Donald Trump’s ‘Apprentices’ Had to Agree to Go Nude

Photo Illustration by Sarah Rogers/The Daily Beast
STDs and NDAs
Donald Trump’s ‘Apprentices’ Had to Agree to Go Nude
To play in The Donald’s corporate Hunger Games, contestants agreed to surrender control over their lives and images to his producers.
Olivia Nuzzi
Olivia Nuzzi
08.26.16 7:00 AM ET

Appearing on The Apprentice with Donald Trump required agreeing to a series of odd and invasive demands regarding sex, nudity, and food consumption. According to a copy of an NBC contract reviewed by The Daily Beast, contestants had to agree to be filmed, “whether I am clothed, partially clothed or naked, whether I am aware or unaware of such videotaping, filming or recording.”

2016 is the first election in American history in which lowbrow entertainment and politics have merged to such a degree that they are nearly indistinguishable. The requirements for The Apprentice contestants, while almost certainly not mandated by Trump himself, underscore just how strange this brave new world is.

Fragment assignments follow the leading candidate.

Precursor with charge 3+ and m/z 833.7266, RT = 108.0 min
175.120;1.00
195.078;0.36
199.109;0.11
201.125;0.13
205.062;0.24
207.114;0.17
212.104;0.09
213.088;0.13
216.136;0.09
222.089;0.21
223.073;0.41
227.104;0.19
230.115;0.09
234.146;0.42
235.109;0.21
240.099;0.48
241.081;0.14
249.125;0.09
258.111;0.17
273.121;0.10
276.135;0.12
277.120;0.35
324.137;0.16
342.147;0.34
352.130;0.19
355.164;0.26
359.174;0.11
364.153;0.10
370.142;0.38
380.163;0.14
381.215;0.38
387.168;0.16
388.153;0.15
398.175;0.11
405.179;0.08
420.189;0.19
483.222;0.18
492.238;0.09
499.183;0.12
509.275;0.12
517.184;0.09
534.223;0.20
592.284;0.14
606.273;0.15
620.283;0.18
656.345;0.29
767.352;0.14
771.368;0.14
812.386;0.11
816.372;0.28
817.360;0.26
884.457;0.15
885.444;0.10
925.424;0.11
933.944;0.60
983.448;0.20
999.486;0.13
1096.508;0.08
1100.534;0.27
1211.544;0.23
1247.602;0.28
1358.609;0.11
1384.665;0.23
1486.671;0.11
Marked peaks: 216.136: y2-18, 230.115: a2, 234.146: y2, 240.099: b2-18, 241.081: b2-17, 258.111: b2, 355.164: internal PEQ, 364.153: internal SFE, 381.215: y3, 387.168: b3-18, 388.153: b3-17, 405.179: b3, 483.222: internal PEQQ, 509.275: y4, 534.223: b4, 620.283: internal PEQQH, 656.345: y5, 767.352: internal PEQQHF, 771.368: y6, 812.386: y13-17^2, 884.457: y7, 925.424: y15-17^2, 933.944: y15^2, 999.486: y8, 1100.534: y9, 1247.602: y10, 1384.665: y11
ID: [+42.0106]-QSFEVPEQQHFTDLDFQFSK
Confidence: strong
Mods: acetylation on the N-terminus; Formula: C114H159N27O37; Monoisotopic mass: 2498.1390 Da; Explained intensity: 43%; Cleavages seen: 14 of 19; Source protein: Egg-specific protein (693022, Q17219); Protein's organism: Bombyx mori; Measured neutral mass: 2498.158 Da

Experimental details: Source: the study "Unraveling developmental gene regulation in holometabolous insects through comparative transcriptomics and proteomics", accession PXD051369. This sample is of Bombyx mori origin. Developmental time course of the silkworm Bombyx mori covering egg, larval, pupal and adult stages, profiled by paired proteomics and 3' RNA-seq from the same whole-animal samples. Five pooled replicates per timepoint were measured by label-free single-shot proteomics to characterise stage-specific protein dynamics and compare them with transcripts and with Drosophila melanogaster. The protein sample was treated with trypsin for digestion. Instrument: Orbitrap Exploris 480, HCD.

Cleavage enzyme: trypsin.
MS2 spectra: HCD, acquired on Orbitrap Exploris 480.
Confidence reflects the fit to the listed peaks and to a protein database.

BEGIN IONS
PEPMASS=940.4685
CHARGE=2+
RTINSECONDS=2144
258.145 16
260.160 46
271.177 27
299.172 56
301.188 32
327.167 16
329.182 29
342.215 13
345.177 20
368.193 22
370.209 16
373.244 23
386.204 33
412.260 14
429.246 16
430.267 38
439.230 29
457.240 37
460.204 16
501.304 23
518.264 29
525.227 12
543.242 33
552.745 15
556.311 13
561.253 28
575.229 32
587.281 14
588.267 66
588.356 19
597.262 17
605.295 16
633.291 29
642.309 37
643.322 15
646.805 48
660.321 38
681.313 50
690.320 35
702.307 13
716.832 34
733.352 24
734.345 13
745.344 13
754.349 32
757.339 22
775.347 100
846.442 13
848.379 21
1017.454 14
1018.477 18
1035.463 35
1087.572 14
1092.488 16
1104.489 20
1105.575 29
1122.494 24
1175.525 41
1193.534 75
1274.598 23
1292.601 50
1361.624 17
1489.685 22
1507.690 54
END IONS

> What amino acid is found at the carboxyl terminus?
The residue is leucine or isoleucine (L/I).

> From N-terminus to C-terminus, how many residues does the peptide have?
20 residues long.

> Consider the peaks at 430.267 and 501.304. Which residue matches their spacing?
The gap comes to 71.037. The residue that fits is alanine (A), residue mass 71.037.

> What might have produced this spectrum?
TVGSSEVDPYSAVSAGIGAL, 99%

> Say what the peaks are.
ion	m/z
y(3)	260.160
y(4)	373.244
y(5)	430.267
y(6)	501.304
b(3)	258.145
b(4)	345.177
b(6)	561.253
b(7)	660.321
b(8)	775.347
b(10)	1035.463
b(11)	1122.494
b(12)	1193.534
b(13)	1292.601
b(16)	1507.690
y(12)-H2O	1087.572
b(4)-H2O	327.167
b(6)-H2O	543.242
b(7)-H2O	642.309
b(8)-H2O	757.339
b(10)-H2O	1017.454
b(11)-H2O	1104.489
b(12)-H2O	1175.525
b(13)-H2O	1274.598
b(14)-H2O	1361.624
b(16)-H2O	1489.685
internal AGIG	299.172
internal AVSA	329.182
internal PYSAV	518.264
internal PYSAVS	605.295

The Apprentice premiered on NBC in January 2004, when Trump was known primarily as a mouthy real-estate tycoon and New York tabloid fixture with an affinity for gold finishes and shiny new wives. He had already monetized his personal brand—with a bestselling book, Trump: The Art of the Deal, products like Trump: The Game, and bit parts in movies like Home Alone 2—but he was not yet a mainstream superstar. That kind of fame could only come through television.

The premise of the show was uncomplicated: The most fabulously wealthy real-estate developer in New York would search for a young pupil to whom he could impart his boundless wisdom. He would go about this search by sending contestants on a series of goose chases, referred to in the contract as “tasks,” and pitting them against each other. One by one, he would “fire” those who didn’t live up to his standards, until only one remained. The chosen Apprentice would receive a prize of $125,000 and a one-year contract at a Trump company with an additional salary of $125,000.

But ambition and shamelessness were not the only boxes participants needed to check.

The men and women who wanted a shot at proximity to Trump and the grand prize were first asked some mundane questions, such as “What is your favorite movie?” and “If you could hold any political office, what would it be and why?” according a candidate application reviewed by The Daily Beast.